What are the different brands of botulinum toxin, and how are they different?
In aesthetic practice we use botulinum toxin type A. Currently in the UK there are 3 manufacturers of botulinum toxin, Merz make Bocouture, Galderma make Azzalure and Allergan make the worlds best known brand Botox.
All the products are well tested and understood products, but there are some important differences to know.
Before even looking at the products, remember that the ‘units’ are not equivalent.
Botulinum toxins are all very small proteins, but their power resides not in weight but in their ability to continuously work away and cleave the receptor complex on the pre-synaptic membrane in the muscle to ‘freeze’ it or minimise its movement to slow or stop the formation of the lines.
Allergan use a cellular assay to measure Botox units. Speywood units are rather gruesomely quantified as the amount of botulinum toxin that kills 50% of a genetically homogeneous population of mice.
Each company produces different aesthetic and non-aesthetic licenced products, often with the same molecule but in different sized vials.
Azzalure contains 125 speywood units. The molecule is called abobotulinumtoxinA.
Boucoture and Zeomin, also aimed at aesthetic and general medical uses and it’s molecule is called incobotulinumtoxinA.
The Botox molecule is called onabotulinumtoxinA.
Manufacturers and their representatives hotly contest many of the differences that are claimed by their competitors, and there are studies to support each view.
It is generally widely accepted that there are a few clinically important differences and therefore they are chosen more on preference of the practitioner rather than any being better than the other.
It is generally observed that Azzalure and Bocouture spread slightly more, so clinically this has lead to many clinicians preferring Botox as the more established brand leader for more precise treatments and in my opinion is safer for less experienced aesthetic practitioners.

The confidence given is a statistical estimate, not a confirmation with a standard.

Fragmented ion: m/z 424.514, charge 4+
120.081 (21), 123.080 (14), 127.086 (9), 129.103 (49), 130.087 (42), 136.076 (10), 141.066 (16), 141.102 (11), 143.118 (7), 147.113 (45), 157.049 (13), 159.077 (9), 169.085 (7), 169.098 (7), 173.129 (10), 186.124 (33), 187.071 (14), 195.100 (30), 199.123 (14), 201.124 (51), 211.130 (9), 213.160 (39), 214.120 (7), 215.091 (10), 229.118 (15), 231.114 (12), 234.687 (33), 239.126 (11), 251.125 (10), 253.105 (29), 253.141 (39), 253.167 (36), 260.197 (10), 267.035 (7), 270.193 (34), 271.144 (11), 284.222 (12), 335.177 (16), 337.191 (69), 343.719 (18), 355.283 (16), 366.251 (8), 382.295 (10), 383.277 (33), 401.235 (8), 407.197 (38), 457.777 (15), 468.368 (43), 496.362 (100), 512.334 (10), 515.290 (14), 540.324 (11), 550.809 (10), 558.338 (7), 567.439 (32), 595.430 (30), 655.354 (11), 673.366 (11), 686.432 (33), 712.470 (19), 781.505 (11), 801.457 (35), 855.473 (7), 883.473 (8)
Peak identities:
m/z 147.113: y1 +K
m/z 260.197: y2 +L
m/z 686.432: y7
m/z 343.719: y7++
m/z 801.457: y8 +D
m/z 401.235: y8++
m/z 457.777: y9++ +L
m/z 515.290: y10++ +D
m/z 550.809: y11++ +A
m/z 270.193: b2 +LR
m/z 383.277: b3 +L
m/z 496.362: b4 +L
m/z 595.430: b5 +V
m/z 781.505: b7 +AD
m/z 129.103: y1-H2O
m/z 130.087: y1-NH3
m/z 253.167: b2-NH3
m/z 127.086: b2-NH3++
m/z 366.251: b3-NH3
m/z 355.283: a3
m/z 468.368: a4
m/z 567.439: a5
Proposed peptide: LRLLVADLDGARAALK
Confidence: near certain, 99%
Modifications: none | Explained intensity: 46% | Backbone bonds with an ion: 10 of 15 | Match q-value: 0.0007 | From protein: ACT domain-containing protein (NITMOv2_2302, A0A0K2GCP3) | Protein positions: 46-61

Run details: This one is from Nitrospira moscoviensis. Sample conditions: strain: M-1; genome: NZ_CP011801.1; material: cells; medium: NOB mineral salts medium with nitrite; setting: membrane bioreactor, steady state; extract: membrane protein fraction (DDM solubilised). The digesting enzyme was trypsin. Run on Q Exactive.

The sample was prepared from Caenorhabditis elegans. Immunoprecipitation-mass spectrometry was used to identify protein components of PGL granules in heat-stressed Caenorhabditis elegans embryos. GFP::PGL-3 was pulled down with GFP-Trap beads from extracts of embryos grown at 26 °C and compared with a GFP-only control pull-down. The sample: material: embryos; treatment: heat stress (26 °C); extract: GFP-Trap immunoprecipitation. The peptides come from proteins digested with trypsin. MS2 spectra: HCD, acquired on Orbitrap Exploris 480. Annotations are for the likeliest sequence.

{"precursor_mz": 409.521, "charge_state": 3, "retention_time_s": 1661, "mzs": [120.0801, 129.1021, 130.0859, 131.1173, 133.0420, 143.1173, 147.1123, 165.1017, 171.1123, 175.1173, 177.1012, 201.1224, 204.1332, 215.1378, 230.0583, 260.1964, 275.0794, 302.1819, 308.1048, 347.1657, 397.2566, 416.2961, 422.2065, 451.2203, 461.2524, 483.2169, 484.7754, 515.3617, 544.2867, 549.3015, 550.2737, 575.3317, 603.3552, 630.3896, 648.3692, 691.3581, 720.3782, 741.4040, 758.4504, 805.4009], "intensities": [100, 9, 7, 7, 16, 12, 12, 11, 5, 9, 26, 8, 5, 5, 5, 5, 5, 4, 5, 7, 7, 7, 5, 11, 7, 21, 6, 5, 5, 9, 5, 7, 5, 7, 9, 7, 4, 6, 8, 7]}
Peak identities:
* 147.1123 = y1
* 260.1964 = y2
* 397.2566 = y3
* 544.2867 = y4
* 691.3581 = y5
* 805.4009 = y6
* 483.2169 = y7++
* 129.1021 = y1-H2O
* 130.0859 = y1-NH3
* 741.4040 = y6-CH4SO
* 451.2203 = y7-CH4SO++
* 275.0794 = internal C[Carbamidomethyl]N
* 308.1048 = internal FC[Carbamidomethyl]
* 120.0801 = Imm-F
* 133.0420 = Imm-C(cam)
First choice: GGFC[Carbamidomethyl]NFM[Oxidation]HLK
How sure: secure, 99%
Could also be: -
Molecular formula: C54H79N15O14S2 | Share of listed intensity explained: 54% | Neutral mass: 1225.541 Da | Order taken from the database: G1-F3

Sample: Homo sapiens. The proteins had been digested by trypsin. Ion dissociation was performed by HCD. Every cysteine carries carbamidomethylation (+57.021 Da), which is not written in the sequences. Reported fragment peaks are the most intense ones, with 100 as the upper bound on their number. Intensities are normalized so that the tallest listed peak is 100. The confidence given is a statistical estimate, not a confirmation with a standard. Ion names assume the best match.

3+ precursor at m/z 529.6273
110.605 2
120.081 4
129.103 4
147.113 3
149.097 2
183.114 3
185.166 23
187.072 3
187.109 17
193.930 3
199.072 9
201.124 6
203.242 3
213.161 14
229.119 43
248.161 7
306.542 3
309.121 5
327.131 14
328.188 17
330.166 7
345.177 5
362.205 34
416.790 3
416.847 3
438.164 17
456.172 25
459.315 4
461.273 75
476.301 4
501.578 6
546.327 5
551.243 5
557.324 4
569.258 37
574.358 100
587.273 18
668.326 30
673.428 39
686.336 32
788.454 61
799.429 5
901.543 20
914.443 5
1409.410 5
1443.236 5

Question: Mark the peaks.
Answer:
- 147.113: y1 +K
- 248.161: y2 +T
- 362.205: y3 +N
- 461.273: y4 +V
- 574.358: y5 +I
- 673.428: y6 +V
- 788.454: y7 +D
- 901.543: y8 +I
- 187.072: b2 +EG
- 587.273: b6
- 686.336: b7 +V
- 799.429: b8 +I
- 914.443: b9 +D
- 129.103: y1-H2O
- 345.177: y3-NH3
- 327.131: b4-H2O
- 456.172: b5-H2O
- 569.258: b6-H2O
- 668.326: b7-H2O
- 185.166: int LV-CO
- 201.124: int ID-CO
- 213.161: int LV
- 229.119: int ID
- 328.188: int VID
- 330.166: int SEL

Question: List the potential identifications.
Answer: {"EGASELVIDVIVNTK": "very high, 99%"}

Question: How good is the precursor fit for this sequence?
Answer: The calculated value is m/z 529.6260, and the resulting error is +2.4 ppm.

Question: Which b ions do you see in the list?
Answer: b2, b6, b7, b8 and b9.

However, Azzalure is often chosen over the others for treatment of hyperhydrosis, since in theory a greater spread is advantages where little accuracy is required.
Speed of onset:
Azzalure is significantly quicker in terms of onset. This is occasionally contested by representatives, but rarely by anyone who uses both products. Clients will quite often report that they experience a rather more sudden and earlier onset with Azzalure than with either Bocuoture or Botox.
The Bocouture incobotulinuma molecule remains biologically active even when stored for long periods at room temperature, which is largely due to it’s purified form, and the complete removal of the usual stabilising protein complex.
It has been suggested that the lack of stabilising proteins could decrease resistance to the molecule, but it’s worth remembering that these proteins separate early after injection, and it is antibodies to the active botulinum toxin unit that are required to produce true resistance.
Over all, all the products are safe to use in trained hands. The differences for many standard treatments are small and often more of academic or subtle interest rather than a difference in results.
Because I use Restylane and this is a Galderma product I generally use Azzalure unless a patient specificaly asks for another brand.